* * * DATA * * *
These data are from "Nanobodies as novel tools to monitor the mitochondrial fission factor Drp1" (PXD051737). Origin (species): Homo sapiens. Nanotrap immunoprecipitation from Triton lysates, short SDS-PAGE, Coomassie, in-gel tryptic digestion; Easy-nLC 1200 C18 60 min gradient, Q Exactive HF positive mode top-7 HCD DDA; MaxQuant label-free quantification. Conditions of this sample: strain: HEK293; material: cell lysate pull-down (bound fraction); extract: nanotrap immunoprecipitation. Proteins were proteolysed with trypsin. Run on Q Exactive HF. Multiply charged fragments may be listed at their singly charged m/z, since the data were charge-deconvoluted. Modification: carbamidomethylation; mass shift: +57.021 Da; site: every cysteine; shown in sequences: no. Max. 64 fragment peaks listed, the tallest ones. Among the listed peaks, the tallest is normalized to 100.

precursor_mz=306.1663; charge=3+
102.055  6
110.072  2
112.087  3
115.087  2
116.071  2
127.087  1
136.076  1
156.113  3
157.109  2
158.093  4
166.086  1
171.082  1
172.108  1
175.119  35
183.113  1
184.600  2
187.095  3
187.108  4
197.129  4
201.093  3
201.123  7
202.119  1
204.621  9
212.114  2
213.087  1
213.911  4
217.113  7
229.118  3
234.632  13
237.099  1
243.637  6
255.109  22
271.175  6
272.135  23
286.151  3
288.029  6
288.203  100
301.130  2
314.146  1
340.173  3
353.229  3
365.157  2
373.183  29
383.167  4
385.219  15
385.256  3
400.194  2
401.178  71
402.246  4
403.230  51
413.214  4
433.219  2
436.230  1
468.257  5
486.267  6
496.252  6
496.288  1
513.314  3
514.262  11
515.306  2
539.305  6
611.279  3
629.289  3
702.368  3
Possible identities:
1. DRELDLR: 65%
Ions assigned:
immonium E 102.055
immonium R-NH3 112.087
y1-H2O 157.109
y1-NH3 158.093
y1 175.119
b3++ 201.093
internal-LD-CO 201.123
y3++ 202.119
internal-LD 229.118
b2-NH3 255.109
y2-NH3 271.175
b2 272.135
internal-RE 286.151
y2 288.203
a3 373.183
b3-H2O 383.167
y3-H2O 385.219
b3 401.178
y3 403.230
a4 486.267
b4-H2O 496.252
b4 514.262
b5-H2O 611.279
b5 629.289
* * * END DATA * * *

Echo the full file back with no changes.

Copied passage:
These data are from "Nanobodies as novel tools to monitor the mitochondrial fission factor Drp1" (PXD051737). Origin (species): Homo sapiens. Nanotrap immunoprecipitation from Triton lysates, short SDS-PAGE, Coomassie, in-gel tryptic digestion; Easy-nLC 1200 C18 60 min gradient, Q Exactive HF positive mode top-7 HCD DDA; MaxQuant label-free quantification. Conditions of this sample: strain: HEK293; material: cell lysate pull-down (bound fraction); extract: nanotrap immunoprecipitation. Proteins were proteolysed with trypsin. Run on Q Exactive HF. Multiply charged fragments may be listed at their singly charged m/z, since the data were charge-deconvoluted. Modification: carbamidomethylation; mass shift: +57.021 Da; site: every cysteine; shown in sequences: no. Max. 64 fragment peaks listed, the tallest ones. Among the listed peaks, the tallest is normalized to 100.

precursor_mz=306.1663; charge=3+
102.055  6
110.072  2
112.087  3
115.087  2
116.071  2
127.087  1
136.076  1
156.113  3
157.109  2
158.093  4
166.086  1
171.082  1
172.108  1
175.119  35
183.113  1
184.600  2
187.095  3
187.108  4
197.129  4
201.093  3
201.123  7
202.119  1
204.621  9
212.114  2
213.087  1
213.911  4
217.113  7
229.118  3
234.632  13
237.099  1
243.637  6
255.109  22
271.175  6
272.135  23
286.151  3
288.029  6
288.203  100
301.130  2
314.146  1
340.173  3
353.229  3
365.157  2
373.183  29
383.167  4
385.219  15
385.256  3
400.194  2
401.178  71
402.246  4
403.230  51
413.214  4
433.219  2
436.230  1
468.257  5
486.267  6
496.252  6
496.288  1
513.314  3
514.262  11
515.306  2
539.305  6
611.279  3
629.289  3
702.368  3
Possible identities:
1. DRELDLR: 65%
Ions assigned:
immonium E 102.055
immonium R-NH3 112.087
y1-H2O 157.109
y1-NH3 158.093
y1 175.119
b3++ 201.093
internal-LD-CO 201.123
y3++ 202.119
internal-LD 229.118
b2-NH3 255.109
y2-NH3 271.175
b2 272.135
internal-RE 286.151
y2 288.203
a3 373.183
b3-H2O 383.167
y3-H2O 385.219
b3 401.178
y3 403.230
a4 486.267
b4-H2O 496.252
b4 514.262
b5-H2O 611.279
b5 629.289